Colored Passenger Excursion Train Wreck, South Carrollton, KY
June 5, 1892, an excursion train was pulling a baggage car and three coaches filled mostly with African American vacationers along with some white passengers. An hour after leaving the Owensboro station, the train ran head-on into the regular north-bound passenger train of the O&N Railroad [Owensboro & Nashville]. The collision occurred near South Carrollton, KY. Four people were killed and more than 25 were injured on the excursion train. Passengers on the O&N train were shaken up but not seriously injured, except W. P. Scott, editor of the Central City Republican newspaper. Scott was injured when he fell and two men fell on top of him during the collision. The engines of both trains were completely destroyed. The injured persons were taken to Russellville, KY for treatment. The train collision was the worst that had occurred in the region and it was the first collision on the O&N Railroad line. The excursion train was referred to as a "Colored Excursion Train," though there were also white passengers on the train. The occasion for the excursion train is not known at this time.
Killed were Hugh P. Barclay, Jr., the white fireman; Henry B. Easley, the colored porter from Russellville; and Bud Greenwood and Henry Fields, both colored men from Owensboro, all were on the excursion train. The injured were Jerome Helm from Owensboro who lost both of his feet; Ed Lipscomb lost a leg that was crushed, and R. Blacklock (colored) from Owensboro, suffered a crushed leg; Albert Burderer, John Wood (colored), R. W. Barr (colored), and Frank Buckner (colored), each had a broken or fractured leg, as did the following men from Owensboro, Henry Webster (colored), Wood W. Griffin, and Amos Smedly (colored); Jim Bell (colored) from Owensboro had a broken leg and a broken ankle; Mary Morton (colored) from Owensboro, had an ear cut off; Thomas Moorman had a hurt leg; Joe Bell (colored) from Owensboro, and Will Scott had internal injuries; Willie Sanders hurt his back; Jim Fewman, the brakeman, had a sprained ankle; Eva Orr (colored) from Owensboro, hurt her head; Willie Clark from Owensboro had a bad cut to the head, and so did C. H. Caldwell, the baggagemaster from Russellville, and W. H. Powell from Drakesboro; Pat F. Fahey, from Russellville, was the engineer on the excursion train, he suffered cuts on his arms, legs, and face, and he had a dislocated shoulder (may also have had a broken leg); Eugene Gasser (colored) from Owensboro, was bruised; Henry Bowers, a traveling salesman for the Falls City Cracker Company in Louisville, was also bruised; Annie Webster, Eva Martin, and Will Clark were slightly injured. Three of the injured would later die, including John Wood who had a broken leg that was amputated the day of the train wreck.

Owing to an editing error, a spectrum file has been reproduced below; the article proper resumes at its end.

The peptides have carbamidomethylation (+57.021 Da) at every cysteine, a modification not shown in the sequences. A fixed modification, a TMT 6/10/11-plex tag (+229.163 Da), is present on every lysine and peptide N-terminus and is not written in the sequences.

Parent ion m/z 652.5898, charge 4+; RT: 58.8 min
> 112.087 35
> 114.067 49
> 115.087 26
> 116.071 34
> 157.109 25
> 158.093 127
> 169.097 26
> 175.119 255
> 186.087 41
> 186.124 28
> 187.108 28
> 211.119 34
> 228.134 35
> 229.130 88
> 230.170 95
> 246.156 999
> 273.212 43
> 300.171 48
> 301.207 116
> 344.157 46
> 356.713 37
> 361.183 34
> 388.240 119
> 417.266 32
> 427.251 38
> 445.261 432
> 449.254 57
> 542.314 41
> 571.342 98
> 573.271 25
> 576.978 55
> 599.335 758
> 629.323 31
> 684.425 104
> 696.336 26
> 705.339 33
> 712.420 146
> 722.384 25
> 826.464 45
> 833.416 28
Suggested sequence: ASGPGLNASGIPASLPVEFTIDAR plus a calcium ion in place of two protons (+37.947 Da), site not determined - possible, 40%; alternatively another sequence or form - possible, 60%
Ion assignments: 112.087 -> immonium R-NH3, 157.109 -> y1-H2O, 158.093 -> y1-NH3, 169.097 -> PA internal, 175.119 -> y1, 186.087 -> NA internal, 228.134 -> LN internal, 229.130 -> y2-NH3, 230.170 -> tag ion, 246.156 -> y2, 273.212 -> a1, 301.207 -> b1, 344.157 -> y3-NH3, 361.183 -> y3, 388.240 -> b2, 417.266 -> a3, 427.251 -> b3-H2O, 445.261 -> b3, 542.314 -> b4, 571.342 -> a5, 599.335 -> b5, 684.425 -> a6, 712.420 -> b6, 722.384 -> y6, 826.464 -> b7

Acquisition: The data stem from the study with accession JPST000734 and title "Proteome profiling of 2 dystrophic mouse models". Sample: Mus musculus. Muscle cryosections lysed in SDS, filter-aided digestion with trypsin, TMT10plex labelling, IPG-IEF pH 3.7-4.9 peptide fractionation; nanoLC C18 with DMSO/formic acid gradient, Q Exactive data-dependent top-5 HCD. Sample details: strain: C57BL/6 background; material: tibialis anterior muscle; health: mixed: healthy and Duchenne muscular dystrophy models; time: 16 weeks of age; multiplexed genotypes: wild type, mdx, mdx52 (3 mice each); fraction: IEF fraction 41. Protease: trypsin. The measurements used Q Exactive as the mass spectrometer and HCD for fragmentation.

The accident occurred due to human error. The excursion train conductor and engineer misread the time-table changes. The new time schedule had been distributed early Sunday morning, June 5, 1892, and the changes were to go into effect at 7:00p.m. that day. The start of the new time-table was misread as 7:00a.m. by bot6h the excursion train conductor Oscar Rogers and the engineer, Pat Fahey. The mix-up led to the excursion train failing to stop at the Stroud Station that would have allowed the O&N train to pass. The excursion train was traveling from Owensboro to Bowling Green, KY, having left the Owensboro station at 8:25a.m., which was the wrong time. The regular north-bound passenger train from Russellville to Owensboro had left Russellville on time at 7:25a.m. The excursion train was running at full speed in preparation to get over an upgrade and the conductor could not see the oncoming train. The regular north-bound passenger train conductor saw the smoke of the excursion train and had almost come to a complete stop when the two trains collided at 9:30a.m. The collision happened one mile outside of South Carrollton at the mouth of a cut. With the excursion train being the smaller of the two trains, upon colliding, the baggage car of the excursion train was driven back into the passenger car, then the two trains went over the embankment. The engineers of both trains and the fireman on the O&N train were able to jump off their respective trains before the impact. For more see 'Fatal Collision in Kentucky," The Record Daily Union, 06/06/1892, front page; "The O & N wreck," The Bee, 06/09/1892, p.3; and "Colored excursion train leaves death in its wake," The Breckinridge News, 06/08/1892, p.2.
*excursion train=a chartered train used for a special event
*Owensboro & Nashville Railroad was originally the Owensboro and Russellville Railroad, chartered in 1867 and constructed in 1869, then re-chartered in 1875 and named the Evansville, Owensboro, and Nashville Railroad. The company went bankrupt and was sold. In 1877 it became the Owensboro and Nashville Railroad. For more see "Owensboro & Russellville Railroad" by Lee A. Dew in The Kentucky Encyclopedia, by J. E. Kleber, p.701.